But the phrase information pollution conjures up something else in my mind - I think of this cloud of noise, of noxious gas wafting out of an urban cesspool. And while the crook is part of that toxic brew, those deceitful types don’t quite match up with that picture. I think more of copycat marketing that’s crowding the market and ultimately IRRELEVANT, where the value that’s being offered isn’t a cool glass of water to the thirsty, but an unsolicited attempt to siphon off of someone else’s good idea.
John - The hard part is the thinking process around innovation, that’s the thing that’s rare, ya know, is originality.
Matt - Then finally there’s the communication that’s so UNCLEAR because there’s too much excess fat to trim and no discernable value proposition there at all. If you’ve ever unsubscribed to an email list, you know what I mean here.. The tedious daily spam, filled with offers and information that’s so far removed from your initial purchase and designed to cash in on the few and far between who take the bait.
John - The problem comes in when we as an industry get into a pattern of conducting marketing that is uninformed such that it is not serving the purpose for which it was initiated. Think of an incandescent lightbulb… I mean, the purpose of a lightbulb is to illuminate, not to heat.. right… and yet something like 80% of the energy used is dispersed as heat, so the efficiency of the lightbulb is like 20% in terms of its illumination power.
Matt - It’s easy to assume the worst intentions with these types of marketing schemes, especially from a distance. Our suspicion for the rich and powerful can be masked by a veil of virtuous empathy for the exploited. This makes me think of Hanlon’s Razor, which is a caution to never attribute to malice what is adequately explained by incompetence. But John said there are times when this clunkiness is purposeful. If that’s the case, then what goes wrong? What leads the human psyche down this path?
John - and the way that we can do that is that we start by lying to ourselves… that’s the first person that we lie to is ourselves…. Oh it’s no big deal, oh it really doesn’t do that much harm, I really haven’t thought about it that much. We all know people like that, you know, they’re hurting other people, they seem oblivious. We steer clear of those people, and in business it’s the same thing]
Matt - Something that’s been really interesting to me as I’ve been creating this podcast, as my curiosity’s grown about the state of thinking in this field, is how vastly disparate the perception of this profession is from my own. When people think of a philanthropic vocational pursuits, there is possibly no greater distance between any two, on paper, than counselor and marketer. When I’ve told nice old ladies at church what I do for a living, there’s a resounding response of gratitude, warmth, and admiration. People will tell me, I could never do that, but thank God that you do. So I wonder, what do grandmas say to an ambitious college student when they come home for the weekend, who’s studying marketing?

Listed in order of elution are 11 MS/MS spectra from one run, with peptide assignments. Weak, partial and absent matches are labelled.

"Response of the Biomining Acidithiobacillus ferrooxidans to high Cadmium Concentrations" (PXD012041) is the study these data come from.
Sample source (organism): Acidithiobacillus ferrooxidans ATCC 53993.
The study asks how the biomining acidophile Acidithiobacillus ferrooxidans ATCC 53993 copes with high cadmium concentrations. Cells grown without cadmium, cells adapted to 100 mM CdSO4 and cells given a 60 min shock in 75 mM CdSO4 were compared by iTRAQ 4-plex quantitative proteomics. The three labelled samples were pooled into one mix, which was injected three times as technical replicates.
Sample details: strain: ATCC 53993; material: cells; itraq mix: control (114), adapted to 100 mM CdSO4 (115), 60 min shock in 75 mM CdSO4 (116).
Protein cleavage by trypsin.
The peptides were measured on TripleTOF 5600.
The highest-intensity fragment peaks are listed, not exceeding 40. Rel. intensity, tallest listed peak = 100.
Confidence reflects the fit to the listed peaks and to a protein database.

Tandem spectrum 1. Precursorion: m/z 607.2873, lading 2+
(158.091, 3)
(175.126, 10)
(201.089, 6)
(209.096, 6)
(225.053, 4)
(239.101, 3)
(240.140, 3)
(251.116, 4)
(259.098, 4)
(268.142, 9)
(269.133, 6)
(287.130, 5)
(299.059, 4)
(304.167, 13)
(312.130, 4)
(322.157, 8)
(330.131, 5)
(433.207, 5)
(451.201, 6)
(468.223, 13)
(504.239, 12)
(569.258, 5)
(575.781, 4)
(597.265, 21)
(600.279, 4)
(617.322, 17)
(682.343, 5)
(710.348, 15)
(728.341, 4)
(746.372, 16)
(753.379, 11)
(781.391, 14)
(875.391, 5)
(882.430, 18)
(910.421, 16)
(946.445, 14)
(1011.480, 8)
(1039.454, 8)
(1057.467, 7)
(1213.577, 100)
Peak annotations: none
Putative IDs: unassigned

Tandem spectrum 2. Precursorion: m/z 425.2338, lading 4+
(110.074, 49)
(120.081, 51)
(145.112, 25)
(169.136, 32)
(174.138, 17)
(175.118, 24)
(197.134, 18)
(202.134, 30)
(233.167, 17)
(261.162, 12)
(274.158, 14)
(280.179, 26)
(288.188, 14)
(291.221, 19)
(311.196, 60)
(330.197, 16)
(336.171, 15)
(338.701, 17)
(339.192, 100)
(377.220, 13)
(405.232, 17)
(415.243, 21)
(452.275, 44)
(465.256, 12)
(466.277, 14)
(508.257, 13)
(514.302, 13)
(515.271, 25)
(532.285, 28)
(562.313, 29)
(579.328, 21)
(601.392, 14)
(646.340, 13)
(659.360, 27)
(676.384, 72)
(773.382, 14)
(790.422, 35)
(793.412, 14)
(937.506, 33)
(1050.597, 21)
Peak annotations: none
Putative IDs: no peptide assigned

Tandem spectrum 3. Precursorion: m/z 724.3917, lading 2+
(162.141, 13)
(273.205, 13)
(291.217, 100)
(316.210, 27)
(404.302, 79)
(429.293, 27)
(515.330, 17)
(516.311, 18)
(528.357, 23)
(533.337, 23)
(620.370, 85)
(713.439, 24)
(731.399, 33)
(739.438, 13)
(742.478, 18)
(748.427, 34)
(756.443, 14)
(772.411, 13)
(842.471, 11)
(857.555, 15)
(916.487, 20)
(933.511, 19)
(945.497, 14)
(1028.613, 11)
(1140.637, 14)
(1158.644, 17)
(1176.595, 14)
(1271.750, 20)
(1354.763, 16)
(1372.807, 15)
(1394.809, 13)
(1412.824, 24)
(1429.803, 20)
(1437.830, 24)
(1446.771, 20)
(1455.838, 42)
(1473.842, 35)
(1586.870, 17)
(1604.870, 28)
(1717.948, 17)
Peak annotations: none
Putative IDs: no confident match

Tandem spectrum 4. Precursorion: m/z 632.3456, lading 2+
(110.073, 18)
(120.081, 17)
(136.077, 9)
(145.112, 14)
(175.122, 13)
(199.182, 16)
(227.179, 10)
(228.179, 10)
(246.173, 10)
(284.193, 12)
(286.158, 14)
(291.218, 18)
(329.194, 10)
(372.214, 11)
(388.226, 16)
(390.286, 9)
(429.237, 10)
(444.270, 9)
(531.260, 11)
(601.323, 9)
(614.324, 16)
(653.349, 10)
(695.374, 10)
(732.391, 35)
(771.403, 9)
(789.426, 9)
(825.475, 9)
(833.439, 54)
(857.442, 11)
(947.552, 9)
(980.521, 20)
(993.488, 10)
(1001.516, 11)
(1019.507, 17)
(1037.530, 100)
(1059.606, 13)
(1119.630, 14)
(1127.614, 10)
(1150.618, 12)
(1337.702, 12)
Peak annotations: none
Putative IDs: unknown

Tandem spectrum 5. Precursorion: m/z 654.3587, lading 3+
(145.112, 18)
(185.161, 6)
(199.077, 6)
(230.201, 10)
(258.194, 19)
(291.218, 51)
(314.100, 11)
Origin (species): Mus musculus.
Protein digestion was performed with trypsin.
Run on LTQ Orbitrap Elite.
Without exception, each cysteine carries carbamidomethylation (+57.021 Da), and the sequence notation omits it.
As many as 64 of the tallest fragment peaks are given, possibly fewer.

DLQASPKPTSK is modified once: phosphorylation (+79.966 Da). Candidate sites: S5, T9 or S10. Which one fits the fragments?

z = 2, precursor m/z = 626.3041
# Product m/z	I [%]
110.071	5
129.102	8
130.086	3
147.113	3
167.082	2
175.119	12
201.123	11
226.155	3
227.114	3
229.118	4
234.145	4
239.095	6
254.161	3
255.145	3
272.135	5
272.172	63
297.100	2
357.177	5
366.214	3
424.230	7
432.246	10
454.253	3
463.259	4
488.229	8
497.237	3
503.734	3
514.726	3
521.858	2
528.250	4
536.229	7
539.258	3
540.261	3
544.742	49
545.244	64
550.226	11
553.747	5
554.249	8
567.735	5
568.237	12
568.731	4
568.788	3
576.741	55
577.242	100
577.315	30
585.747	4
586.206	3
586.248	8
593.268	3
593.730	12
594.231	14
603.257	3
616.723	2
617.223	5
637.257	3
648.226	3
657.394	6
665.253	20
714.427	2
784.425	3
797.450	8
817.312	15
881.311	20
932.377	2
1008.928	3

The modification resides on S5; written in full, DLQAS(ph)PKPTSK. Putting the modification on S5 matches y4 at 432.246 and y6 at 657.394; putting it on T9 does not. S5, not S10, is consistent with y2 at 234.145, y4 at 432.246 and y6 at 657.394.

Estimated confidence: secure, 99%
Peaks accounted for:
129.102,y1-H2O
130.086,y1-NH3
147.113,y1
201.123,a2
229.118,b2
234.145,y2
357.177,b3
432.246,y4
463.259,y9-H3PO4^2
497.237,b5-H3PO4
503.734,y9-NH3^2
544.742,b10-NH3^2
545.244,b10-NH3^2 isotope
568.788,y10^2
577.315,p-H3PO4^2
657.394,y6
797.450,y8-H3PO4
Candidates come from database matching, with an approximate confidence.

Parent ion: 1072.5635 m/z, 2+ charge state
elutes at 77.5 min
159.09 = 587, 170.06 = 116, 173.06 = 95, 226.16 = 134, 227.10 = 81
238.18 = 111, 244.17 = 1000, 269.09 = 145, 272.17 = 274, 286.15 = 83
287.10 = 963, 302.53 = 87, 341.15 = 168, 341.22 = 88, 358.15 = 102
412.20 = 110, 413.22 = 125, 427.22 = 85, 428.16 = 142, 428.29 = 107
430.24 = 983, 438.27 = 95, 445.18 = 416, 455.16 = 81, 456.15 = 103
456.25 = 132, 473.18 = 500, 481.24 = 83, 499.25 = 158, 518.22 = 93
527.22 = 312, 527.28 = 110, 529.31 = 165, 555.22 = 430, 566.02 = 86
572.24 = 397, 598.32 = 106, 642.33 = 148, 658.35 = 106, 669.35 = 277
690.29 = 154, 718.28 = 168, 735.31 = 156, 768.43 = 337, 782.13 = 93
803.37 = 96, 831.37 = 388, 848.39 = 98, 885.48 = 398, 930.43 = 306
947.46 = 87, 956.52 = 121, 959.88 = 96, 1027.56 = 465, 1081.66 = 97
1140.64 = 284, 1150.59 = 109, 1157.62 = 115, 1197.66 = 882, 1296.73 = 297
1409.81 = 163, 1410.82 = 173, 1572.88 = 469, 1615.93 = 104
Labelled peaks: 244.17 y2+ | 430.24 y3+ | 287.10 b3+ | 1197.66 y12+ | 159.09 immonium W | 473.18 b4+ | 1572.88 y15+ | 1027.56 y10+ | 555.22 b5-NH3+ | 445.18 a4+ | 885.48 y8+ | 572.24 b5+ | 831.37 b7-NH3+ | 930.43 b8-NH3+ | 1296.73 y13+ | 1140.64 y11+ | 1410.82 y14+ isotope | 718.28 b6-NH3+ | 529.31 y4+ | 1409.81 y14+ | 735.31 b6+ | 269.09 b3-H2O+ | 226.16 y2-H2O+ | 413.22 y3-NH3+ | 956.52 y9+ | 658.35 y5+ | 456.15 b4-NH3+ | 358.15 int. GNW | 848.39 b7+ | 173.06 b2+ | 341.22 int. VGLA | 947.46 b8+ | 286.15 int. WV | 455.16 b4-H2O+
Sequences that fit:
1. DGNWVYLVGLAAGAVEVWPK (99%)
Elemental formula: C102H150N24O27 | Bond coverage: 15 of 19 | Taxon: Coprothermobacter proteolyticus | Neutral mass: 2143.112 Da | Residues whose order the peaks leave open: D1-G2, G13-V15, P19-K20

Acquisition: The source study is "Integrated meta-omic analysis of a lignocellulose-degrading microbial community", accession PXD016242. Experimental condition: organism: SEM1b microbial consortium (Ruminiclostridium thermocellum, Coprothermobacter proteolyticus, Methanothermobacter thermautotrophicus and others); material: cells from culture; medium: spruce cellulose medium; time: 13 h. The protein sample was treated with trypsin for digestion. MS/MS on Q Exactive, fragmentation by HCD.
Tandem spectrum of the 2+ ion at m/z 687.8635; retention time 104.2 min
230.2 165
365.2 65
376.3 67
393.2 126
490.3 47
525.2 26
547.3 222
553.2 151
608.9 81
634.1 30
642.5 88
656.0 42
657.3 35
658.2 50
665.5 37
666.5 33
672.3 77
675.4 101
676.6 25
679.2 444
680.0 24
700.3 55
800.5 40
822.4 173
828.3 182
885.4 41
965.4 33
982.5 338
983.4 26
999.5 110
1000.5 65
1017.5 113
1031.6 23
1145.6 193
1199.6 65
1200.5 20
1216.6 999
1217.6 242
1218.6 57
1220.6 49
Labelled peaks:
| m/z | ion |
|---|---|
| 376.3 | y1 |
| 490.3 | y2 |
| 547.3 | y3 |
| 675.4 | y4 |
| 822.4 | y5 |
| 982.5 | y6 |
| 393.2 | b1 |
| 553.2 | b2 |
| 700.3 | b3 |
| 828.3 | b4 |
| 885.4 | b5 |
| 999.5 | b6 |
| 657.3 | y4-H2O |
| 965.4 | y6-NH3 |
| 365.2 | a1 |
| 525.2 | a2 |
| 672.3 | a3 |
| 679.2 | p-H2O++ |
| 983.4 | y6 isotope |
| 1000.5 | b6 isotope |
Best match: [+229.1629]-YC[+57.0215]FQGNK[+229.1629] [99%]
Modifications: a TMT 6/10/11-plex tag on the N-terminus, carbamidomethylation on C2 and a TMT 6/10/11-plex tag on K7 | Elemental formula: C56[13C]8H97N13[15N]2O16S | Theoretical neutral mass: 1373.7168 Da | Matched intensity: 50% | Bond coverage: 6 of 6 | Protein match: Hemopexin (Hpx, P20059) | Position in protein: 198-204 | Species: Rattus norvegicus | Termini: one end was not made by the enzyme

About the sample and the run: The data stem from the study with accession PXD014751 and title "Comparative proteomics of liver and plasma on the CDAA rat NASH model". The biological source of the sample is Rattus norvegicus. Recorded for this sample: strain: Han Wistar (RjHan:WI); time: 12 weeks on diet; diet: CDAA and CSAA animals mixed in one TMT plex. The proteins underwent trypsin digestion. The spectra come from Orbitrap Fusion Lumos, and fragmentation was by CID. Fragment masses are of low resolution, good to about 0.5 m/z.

This negative societal impression of marketing seems so ingrained, that to shift it in any way would seem to take a radical effort & ethic.
Kevin - Let me set up the first sense of the marketing paradox, the one that seems more obvious. The marketing paradox in this sense is about the counterproductive way that so many marketers try to get our attention. They flood the customer with messages that they haven’t invited, that aren’t necessarily relevant to their needs, and our response as customers is that we want to avoid this type of messaging. We want to block it out. This creates this feedback loop where the marketers are just trying harder to get our attention, by shouting louder. Our response as customers is that we’re more disposed to resist this messaging. So that’s the sense in which it’s paradoxical. The marketers trying to get our attention and the very thing they’re trying to do is causing us to resist their message.
The second and more significant sense of the marketing paradox is how we diagnose and try to address this problem. The diagnosis says that our marketing communications are the source of the problem, so it’s tempting to say that marketing is the cause of the problem—the root cause. But our view is that problem isn’t so much with marketing itself, but the way that marketing is done. So the solution isn’t to get rid of marketing, it’s to change the way we do marketing. If we can bring to marketing a different philosophy, a different mindset, then we can reduce the sorts of problems that we’re talking about here. So this is paradoxical in the way that you think that the perpetrators of some problem are the ones responsible for cleaning it up.